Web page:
e) Modified BTM, non-Base Trim Model (non-BTM), or replaced front fascia (unless specifically approved in Appendix D:
i) May have nothing attached to it other than specifically allowed items (above).
ii) May not have canards/winglets molded into it.
iii) Any item that is molded into the fascia that functions as an airfoil, deflector, dive plane, or vortex generator and extends 2" or more past the outline of the immediate surrounding fascia is prohibited. To inspect: a plumb line run across the entire surface of the fascia and bumper shall not have any such item that extends 2” past the line when viewed from above.
f) Cutting/removal of the rear bumper cover/fascia where it does not cover the rear frame/bumper cross beam.
In ST4/TT4 if you don't use the "OEM" aero rules and chose to take the small p-to-w penalty (0.4) for "non-stock aero" (we will), you can build around these front aero rules shown above. Somewhat limited allowances and lengths compared to TT-Letter, and the entire section is a bit on the brief side. No canards/winglets or rear diffuser allowed (which are legal in TT-Letter). Since there is no side-limit we jump back up to regular TT1/2/3/4 aero limits, which are a maximum 6" from edge of vehicle, so a splitter can be wider than it is long front-back. About that 4 inch forward protrusion...

Click the image to open in full size. Click the image to open in full size.
Defining how and where to measure critical components is important in proper rule writing

It doesn't say so in the TT4 splitter rule 7.3.2.D.2.c, but where do you measure "forward" on the splitter from? This is critical and can be interpreted in 3 ways: A) the projected outline of the bumper cover, B) from the base of the front fascia (and which one - OEM or aftermarket/allowed limit of the class?), or C) from the base of the allowable air dam? Since the TT4 aero rules mention "outermost edge" in 7.3.2.D.2.b, and again with a definition of how to measure "past the outline" in 7.3.2.D.2.3.iii, you'd think it was from the projected outline, right? And since an air dam is legal and effectively changes the projected outline by another 5° forward, that moves the "line of measurement" forward as well.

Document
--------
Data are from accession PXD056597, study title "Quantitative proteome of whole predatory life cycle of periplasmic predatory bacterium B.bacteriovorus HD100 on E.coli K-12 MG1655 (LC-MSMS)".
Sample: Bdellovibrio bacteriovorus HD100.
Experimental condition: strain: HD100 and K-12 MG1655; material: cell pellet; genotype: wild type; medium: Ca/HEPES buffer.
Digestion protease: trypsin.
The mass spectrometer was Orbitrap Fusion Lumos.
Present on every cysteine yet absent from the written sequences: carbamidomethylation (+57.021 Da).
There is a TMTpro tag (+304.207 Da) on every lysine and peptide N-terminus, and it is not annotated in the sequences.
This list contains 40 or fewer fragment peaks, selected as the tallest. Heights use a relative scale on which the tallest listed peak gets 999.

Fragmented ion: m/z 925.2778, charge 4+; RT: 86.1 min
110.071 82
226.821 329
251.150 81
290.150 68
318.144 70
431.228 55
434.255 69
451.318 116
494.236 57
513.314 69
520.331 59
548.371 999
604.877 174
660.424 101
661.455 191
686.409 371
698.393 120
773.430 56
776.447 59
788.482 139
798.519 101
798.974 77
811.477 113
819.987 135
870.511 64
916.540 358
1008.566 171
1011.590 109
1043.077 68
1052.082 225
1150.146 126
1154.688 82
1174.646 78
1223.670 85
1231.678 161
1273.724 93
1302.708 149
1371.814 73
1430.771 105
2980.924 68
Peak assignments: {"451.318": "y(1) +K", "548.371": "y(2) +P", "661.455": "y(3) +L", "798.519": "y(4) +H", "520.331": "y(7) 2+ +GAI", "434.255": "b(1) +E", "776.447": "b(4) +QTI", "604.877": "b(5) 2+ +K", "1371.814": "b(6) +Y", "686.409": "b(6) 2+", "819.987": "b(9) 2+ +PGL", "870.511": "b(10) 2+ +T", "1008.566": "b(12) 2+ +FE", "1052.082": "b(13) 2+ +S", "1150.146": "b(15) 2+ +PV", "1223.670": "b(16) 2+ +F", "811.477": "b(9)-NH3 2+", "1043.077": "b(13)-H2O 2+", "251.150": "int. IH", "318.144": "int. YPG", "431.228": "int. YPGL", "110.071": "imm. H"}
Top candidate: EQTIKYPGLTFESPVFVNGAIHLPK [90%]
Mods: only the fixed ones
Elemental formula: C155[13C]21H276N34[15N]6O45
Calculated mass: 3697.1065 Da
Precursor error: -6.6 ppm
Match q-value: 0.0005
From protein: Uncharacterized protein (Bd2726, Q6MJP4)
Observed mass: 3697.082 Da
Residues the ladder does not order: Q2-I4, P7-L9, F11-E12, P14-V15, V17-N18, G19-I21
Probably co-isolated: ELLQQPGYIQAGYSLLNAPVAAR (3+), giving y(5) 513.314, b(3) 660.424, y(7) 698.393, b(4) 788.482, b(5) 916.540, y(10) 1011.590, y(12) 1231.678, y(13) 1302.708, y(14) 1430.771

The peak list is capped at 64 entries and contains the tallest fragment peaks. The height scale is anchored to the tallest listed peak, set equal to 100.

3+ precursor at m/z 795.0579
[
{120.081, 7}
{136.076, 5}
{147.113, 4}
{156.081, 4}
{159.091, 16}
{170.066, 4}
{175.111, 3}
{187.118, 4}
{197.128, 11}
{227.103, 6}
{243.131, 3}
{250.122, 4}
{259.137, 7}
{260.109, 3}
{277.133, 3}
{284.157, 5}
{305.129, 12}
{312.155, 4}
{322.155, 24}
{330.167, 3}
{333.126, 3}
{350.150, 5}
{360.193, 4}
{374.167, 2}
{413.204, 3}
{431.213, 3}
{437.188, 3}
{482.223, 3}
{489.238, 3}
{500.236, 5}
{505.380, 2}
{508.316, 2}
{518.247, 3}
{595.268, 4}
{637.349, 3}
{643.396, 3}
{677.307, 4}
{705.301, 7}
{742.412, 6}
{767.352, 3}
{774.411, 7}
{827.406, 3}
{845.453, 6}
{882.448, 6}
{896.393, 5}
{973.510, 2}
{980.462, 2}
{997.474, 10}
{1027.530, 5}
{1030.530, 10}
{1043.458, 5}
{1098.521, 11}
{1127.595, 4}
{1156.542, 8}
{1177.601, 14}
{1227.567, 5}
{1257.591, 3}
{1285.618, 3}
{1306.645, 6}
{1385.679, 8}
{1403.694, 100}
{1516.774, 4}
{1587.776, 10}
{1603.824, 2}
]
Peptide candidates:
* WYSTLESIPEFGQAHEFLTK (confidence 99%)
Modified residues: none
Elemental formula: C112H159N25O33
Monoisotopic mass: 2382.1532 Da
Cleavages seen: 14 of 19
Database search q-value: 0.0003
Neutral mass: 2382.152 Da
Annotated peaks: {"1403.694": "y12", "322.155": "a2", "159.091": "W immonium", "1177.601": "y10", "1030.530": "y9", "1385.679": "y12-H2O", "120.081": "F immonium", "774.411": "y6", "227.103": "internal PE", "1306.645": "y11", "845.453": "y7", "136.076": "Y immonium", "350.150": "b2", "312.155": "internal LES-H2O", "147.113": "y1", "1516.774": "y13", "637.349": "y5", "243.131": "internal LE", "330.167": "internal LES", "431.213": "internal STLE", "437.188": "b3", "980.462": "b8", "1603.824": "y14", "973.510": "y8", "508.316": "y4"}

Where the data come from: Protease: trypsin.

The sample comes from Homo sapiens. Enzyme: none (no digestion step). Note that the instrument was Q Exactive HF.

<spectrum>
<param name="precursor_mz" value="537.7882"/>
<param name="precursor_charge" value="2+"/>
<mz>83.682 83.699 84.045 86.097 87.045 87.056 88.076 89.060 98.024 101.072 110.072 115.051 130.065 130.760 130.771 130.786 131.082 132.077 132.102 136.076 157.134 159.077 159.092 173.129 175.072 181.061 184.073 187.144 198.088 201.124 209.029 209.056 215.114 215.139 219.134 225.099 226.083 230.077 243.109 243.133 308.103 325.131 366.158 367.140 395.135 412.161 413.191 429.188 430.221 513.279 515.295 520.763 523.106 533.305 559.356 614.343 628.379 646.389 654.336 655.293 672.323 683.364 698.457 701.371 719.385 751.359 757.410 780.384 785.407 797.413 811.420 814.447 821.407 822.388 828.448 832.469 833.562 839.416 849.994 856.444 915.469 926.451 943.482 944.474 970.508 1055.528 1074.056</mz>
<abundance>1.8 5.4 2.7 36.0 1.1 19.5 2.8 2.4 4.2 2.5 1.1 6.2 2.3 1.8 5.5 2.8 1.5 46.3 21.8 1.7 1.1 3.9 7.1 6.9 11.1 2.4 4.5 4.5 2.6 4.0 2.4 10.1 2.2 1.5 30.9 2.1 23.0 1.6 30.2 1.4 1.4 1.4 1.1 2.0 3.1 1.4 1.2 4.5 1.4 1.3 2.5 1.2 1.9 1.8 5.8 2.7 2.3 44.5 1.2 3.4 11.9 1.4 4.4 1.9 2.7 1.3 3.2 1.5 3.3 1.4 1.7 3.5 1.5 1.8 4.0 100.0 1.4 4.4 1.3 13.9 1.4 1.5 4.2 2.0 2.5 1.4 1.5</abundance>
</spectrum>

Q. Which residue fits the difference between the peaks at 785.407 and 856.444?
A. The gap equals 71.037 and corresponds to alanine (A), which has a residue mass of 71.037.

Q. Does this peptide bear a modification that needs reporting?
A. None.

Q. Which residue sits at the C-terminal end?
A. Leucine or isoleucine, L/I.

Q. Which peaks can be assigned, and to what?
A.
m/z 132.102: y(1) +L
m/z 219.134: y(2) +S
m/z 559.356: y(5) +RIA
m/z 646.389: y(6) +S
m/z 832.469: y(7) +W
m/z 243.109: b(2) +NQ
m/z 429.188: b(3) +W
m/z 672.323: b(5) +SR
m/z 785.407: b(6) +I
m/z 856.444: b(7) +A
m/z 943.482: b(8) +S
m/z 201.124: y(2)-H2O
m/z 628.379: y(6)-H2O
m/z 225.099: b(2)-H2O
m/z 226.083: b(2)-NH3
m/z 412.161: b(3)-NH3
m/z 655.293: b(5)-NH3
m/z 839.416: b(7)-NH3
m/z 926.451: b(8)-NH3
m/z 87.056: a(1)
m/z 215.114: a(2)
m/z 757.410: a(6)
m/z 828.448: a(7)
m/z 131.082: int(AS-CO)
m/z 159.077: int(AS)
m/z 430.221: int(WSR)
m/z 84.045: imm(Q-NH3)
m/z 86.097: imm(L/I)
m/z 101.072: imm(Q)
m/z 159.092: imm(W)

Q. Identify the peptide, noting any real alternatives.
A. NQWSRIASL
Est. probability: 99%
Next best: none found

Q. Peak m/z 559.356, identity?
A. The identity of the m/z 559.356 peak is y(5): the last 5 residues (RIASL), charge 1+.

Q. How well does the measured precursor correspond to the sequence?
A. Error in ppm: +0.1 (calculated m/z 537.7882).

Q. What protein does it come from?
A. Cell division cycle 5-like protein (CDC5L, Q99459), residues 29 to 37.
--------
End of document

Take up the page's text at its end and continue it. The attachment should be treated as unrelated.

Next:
Click the image to open in full size.

That being said, this is how we measured for this splitter, which I feel is 100% legal for TT4 with the rules as written. Of course after a picture was posted on Facebook, I was told through back channels very quickly that's not what they "intended". So even though the same TT4 aero rules section defines projected outline and references it in two other places, and we can add an air dam with up to 5° off vertical that pushes that outline further, they want us to cut the splitter back considerably for TT4 use. We think... Maybe... The written rules contradict this non-official judgement. You never know how these rulings will go, but it seems to always be against how we interpret things.

Click the image to open in full size. Click the image to open in full size.

Regardless, this splitter plus another 6" of length was legal for TTD at MSR-H. For the event at the NOLA event in October we will switch classes from TTD to TT4, and there I might ask another TT4 competitor there to file a formal protest on this item, so we can FORCE an official ruling from NASA National. In writing. With a change in the rulebook for next year. This way everyone is on the same playing field in 2018.

Click the image to open in full size. Click the image to open in full size.

The splitter plane itself is .125" thick 6061-T6 aluminum, which is thinner than I normally use so I might not stand on this one like I usually do. The splitter was checked for level and ground clearance at the leading edge was ample at 87 mm (3.4"). This is a more clearance than we have done on previous splitters, like our TT3 Mustang which was closer to 2".

Click the image to open in full size. Click the image to open in full size.

Splitter height is critical, and the lower you can get to the ground plane without the splitter plane bottoming (which disrupts downforce completely), the better. But then there are other real world limits, like the issues of curbing height limiting track width (see above right) and the need to load cars into a trailer or onto a flatbed wrecker (see above left), plus body roll and brake dive / bump travel that can smash your splitter into the ground. You need to plan for this, and sometimes this is only seen in track testing.

We let some of the chassis give us a starting point. The back of the splitter mounts at the front edge of the OEM factory undertray/engine bay brace - which is a two layer, welded, stamped aluminum structure. Nutserts were added to this and countersunk stainless hardware was added to the back edge of the splitter to secure it there. From there forward it is level - which is required (no up- or down-angle is permitted).

Click the image to open in full size. Click the image to open in full size.